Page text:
About this Research Topic
After having analyzed ten years of proton-proton collision data, no direct evidence of new particles being produced at the Large Hadron Collider has been observed.
Making sure that the largest amount of useful data is recorded, as well as developing novel methods for detecting increasingly rare events, will therefore be highly important in the search for New Physics during the next years of LHC data taking.
Effort has been made by all LHC collaborations in optimizing and improving the way in which collider data is selected, processed, and analyzed in particle physics experiments. This can be done for instance by refining or changing the way events are selected in detector data acquisition systems, or by using non-standard data analysis workflows. These efforts allow us to probe new, unexplored regions in parameter space, as well as to obtain levels of precision for measurements that have up until now been out of reach for experiments.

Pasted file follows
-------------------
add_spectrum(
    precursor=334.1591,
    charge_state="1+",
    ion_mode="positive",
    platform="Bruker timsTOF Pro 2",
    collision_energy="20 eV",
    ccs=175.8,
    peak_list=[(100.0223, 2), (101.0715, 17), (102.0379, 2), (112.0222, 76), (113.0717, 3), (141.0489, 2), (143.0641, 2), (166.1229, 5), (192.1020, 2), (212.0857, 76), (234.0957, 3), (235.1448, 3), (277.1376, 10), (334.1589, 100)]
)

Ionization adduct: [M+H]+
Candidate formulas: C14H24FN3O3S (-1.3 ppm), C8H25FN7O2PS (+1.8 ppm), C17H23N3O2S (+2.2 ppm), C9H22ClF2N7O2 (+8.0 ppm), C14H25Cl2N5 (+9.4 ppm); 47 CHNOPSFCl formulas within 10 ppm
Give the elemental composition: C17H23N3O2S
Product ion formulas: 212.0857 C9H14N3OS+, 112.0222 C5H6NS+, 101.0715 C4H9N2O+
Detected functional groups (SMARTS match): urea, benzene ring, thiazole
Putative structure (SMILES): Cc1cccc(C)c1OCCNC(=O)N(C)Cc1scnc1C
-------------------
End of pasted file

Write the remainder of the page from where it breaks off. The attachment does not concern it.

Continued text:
One promising technique for finding signals in large datasets involves the use of unsupervised or semi-supervised Machine Learning (ML) techniques for anomaly detection in particle physics, like autoencoders or other density models. By reformulating searches for new phenomena as out-of-distribution detection tasks, one can take advantage of the large amount of unlabeled data in particle physics experiments and look for new physics in a model-agnostic way.
Some examples of methods for improving the precision of our measurements, as well as for searching for New Physics signals in particle physics include:
- Improving algorithms for data acquisition and event selection (triggering) in detector systems
- analysing high-rate datasets of collider events where a significant part of the initial data processing is done on timescales of milliseconds (real-time analysis) within the experiment’s initial event selection (trigger) systems
- searching for new physics signals by looking for anomalous data in a background of Standard Model interactions, and,
- dimensionality reduction and clustering of physics data.
In this Research Topic, we are interested in new algorithms, techniques, and case studies that attempt to improve or change the way in which data is selected and analyzed in high energy physics experiments. This includes novel event selection algorithms, data collection techniques, or new analysis strategies.
Keywords: Trigger, Scouting, Anomaly Detection, turbo, trigger-level analysis, real-time analysis, outlier detection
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